We all have a stake in the shared collective struggles both here and abroad.


All of us on the Inequality.org team are still buzzing about the opportunity we had last week to meet Chris Smalls, the president of Amazon Labor Union, at the 46th annual Institute for Policy Studies Letelier-Moffitt Human Rights Awards.

The fledgling Amazon Labor Union is currently facing the herculean task of taking on one of the largest corporations in the world — and the source of one of the world’s most massive private fortunes.

Amazon is, predictably enough, throwing the entire anti-labor book at the union Chris Smalls leads. The company last year spent over $4.3 million on anti-union consultants alone. Those consultants pocketed $3,200 daily for their efforts at the same time workers in Amazon warehouses were averaging just $16 an hour.

Despite the Amazon anti-union blitz, the ALU has successfully organized a warehouse of 8,300 workers on Staten Island, and now over 2,000 warehouse workers in Albany will be voting this week to create what could become Amazon’s second unionized U.S. warehouse .

“No matter what struggle you’re in, what industry you’re in, what movement you’re in, this is all our struggle and our fight together,” Smalls noted last week at the Letelier-Moffitt awards ceremony.

We all have a stake in the collective struggles now going on at Amazon and countless other workplaces throughout the world. We have more on those struggles in this week’s issue.

Chuck Collins and Rebekah Entralgo,
for the Institute for Policy Studies Inequality.org team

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Food Bank Leader Wants Charity Reform
In 2022 alone, the Oregon Food Bank will serve an estimated 1.5 million people, a historically high sign of food insecurity. Yet many donors and philanthropic entities feel no rush moving money to fund urgent unmet needs. Some $1.2 trillion tax-exempted dollars earmarked for charity, our Charity Reform Initiative estimates, sit stockpiled in foundations and assorted other intermediaries.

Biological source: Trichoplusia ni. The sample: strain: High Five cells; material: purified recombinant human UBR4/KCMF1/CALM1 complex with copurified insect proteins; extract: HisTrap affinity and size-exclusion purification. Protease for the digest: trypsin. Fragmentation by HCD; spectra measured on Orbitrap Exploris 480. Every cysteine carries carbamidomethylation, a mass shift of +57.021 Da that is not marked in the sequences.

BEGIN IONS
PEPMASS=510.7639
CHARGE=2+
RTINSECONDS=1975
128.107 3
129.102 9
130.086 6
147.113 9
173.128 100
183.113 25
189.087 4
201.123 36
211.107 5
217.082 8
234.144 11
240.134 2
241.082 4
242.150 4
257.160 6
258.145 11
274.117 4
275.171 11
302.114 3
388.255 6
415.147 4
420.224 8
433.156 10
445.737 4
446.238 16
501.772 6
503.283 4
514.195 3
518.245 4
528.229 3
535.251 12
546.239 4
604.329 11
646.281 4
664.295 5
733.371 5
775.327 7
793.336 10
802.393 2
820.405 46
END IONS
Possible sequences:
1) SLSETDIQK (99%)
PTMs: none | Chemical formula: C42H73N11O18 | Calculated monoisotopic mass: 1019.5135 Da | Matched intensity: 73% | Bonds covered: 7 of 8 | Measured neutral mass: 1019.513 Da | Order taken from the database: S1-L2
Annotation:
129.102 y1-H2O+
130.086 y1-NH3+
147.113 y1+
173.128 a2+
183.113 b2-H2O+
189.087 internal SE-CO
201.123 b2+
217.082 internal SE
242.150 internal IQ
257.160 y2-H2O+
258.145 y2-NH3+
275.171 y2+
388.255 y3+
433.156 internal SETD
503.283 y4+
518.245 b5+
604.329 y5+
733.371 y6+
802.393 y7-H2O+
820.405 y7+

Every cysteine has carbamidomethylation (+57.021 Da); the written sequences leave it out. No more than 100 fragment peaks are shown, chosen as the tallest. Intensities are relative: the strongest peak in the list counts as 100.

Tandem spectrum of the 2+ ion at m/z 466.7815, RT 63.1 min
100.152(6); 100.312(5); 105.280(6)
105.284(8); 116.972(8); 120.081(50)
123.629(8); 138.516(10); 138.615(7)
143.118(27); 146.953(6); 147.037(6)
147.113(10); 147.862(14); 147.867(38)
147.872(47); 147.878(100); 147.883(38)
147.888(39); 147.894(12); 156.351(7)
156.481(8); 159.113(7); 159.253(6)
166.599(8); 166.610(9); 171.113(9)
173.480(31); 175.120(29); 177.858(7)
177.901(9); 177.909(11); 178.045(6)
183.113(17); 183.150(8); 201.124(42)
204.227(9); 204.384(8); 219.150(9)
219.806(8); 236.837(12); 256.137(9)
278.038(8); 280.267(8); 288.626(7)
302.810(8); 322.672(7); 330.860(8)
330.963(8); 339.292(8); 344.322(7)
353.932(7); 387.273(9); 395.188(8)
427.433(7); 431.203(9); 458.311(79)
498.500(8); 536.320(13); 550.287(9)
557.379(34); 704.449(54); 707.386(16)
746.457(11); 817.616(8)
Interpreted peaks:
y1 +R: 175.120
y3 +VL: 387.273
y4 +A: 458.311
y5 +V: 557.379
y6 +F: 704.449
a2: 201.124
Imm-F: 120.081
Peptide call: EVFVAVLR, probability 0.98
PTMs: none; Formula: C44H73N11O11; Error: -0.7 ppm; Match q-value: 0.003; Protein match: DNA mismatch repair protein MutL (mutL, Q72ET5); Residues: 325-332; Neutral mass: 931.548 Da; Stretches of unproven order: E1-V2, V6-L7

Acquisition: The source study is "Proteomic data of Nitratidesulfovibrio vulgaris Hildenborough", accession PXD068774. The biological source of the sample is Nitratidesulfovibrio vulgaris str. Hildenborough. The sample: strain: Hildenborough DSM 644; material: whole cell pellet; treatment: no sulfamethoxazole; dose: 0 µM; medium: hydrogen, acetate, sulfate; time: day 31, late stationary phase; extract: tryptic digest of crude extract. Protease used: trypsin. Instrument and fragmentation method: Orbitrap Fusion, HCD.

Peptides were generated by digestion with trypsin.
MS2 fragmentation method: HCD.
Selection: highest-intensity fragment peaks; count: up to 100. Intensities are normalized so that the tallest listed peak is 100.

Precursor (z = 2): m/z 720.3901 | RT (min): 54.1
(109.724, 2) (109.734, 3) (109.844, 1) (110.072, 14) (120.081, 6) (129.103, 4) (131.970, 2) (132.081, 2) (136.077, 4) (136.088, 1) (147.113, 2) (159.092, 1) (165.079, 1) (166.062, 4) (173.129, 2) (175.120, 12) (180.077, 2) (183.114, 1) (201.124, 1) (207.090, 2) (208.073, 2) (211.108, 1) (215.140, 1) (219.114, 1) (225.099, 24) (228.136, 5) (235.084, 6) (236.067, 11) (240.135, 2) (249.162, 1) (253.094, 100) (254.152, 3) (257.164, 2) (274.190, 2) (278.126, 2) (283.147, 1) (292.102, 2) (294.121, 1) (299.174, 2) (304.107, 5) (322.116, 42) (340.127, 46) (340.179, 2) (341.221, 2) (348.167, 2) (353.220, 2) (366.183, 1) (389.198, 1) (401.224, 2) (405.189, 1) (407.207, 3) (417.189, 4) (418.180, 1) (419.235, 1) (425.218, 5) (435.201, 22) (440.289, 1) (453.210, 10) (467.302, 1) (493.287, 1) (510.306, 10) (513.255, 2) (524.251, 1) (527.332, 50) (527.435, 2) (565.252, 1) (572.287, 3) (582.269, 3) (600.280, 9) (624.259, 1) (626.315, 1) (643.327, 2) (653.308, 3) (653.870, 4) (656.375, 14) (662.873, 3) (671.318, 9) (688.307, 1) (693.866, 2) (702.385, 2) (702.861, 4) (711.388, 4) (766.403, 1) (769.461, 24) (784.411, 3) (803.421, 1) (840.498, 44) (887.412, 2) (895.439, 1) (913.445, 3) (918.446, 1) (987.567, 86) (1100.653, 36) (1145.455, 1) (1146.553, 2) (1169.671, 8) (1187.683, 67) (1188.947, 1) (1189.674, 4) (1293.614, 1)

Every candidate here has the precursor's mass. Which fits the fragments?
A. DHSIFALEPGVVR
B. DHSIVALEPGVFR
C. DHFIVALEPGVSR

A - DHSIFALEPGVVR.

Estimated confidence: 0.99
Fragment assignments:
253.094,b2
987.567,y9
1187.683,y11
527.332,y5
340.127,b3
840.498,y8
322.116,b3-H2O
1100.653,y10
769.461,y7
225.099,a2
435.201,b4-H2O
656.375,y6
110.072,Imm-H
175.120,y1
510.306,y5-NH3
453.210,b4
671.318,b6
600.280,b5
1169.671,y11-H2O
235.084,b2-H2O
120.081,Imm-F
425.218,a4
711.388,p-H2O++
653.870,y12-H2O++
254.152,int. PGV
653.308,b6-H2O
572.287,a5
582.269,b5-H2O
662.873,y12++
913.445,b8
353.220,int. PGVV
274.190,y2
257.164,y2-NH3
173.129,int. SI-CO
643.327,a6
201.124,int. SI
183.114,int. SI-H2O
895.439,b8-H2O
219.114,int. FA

In a recent Senate Finance Committee hearing, Oregon Food Bank CEO Susannah Morgan issued a clarion call for charities to step up their giving: “When I hear of wealthy folks tucking money away, in hopes that they will make the future better, my response is: Make the future better right now for my neighbors who are struggling to put food on the table.”

You can hear more from Morgan, law professor Ray Madoff, Nonprofit AF founder Vu Le, and our own Chuck Collins in a webinar entitled Where Has All the Money Gone? this Wednesday, October 19. Also sponsoring the webinar, besides the panelists’ organizations: CalNonprofits, the Crisis Charitable Commitment, and Willamette Valley Development Officers. Click the link below to join in.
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Nickeling and Diming the Unwary to Grand Fortune
Ronald Clarke, the CEO of the Atlanta-based digital payments powerhouse FleetCor, ended 2016 as Georgia’s top-paid corporate exec. How to explain his rise to glory? His wife Leeanne had a ready answer for the Atlanta Journal-Constitution: “People want to reward brilliance.” But people also don’t like to be “knowingly deceived” — and Clarke’s fortune, a U.S. district court has just ruled, rests on sheer deception. Clarke’s “under-the-radar” scam promised small business owners “discount” gas credit cards that ended up, after assorted FleetCor “surcharges” and “fees,” not providing any discounts at all. The scam cost FleetCor customers, the Federal Trade Commission calculates, “hundreds of millions of dollars in unexpected fees.” Judge Amy Totenberg has now blocked FleetCor’s illegal practices, and the company is appealing. Clarke, meanwhile, is keeping mum and rather brazenly letting his millions do his talking. He’s just purchased — for $15.7 million — the waterfront mansion that sits right next door to his current palatial home north of West Palm Beach.
A Luxury Transfer Tax That Can Benefit Bostonians
The housing crisis lives on in Boston: Affording a median-priced local home now demands an annual income of $181,000, and nearly half of all Boston renters are spending more than 30 percent of their income on housing-related expenses.